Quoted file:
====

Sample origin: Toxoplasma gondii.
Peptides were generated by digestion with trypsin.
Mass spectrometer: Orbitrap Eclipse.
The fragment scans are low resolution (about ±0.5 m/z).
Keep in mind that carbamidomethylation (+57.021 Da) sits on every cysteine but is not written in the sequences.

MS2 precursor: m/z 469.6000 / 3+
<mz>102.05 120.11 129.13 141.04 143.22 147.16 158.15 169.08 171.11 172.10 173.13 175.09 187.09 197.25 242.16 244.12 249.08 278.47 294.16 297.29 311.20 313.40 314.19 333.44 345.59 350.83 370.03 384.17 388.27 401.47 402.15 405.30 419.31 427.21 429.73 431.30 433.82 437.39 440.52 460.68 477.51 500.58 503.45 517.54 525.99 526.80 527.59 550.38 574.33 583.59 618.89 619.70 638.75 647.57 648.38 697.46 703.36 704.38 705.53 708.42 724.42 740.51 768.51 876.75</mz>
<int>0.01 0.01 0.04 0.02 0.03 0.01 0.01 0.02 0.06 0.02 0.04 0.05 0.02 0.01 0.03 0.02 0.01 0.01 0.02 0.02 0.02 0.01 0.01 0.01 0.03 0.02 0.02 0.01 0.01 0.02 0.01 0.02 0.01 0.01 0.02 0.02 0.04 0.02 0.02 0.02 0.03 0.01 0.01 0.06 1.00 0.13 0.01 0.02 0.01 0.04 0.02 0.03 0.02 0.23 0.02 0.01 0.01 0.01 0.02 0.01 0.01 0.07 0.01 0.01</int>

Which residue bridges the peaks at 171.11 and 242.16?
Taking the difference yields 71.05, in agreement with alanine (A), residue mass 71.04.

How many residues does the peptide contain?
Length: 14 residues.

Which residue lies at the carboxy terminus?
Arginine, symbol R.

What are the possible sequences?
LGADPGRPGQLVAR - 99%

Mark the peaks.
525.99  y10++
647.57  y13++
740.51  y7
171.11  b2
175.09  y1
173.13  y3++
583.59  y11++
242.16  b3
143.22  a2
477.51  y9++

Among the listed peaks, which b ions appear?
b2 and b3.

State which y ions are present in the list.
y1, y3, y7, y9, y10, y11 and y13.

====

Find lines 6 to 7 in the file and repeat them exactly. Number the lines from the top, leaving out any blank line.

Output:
MS2 precursor: m/z 469.6000 / 3+
<mz>102.05 120.11 129.13 141.04 143.22 147.16 158.15 169.08 171.11 172.10 173.13 175.09 187.09 197.25 242.16 244.12 249.08 278.47 294.16 297.29 311.20 313.40 314.19 333.44 345.59 350.83 370.03 384.17 388.27 401.47 402.15 405.30 419.31 427.21 429.73 431.30 433.82 437.39 440.52 460.68 477.51 500.58 503.45 517.54 525.99 526.80 527.59 550.38 574.33 583.59 618.89 619.70 638.75 647.57 648.38 697.46 703.36 704.38 705.53 708.42 724.42 740.51 768.51 876.75</mz>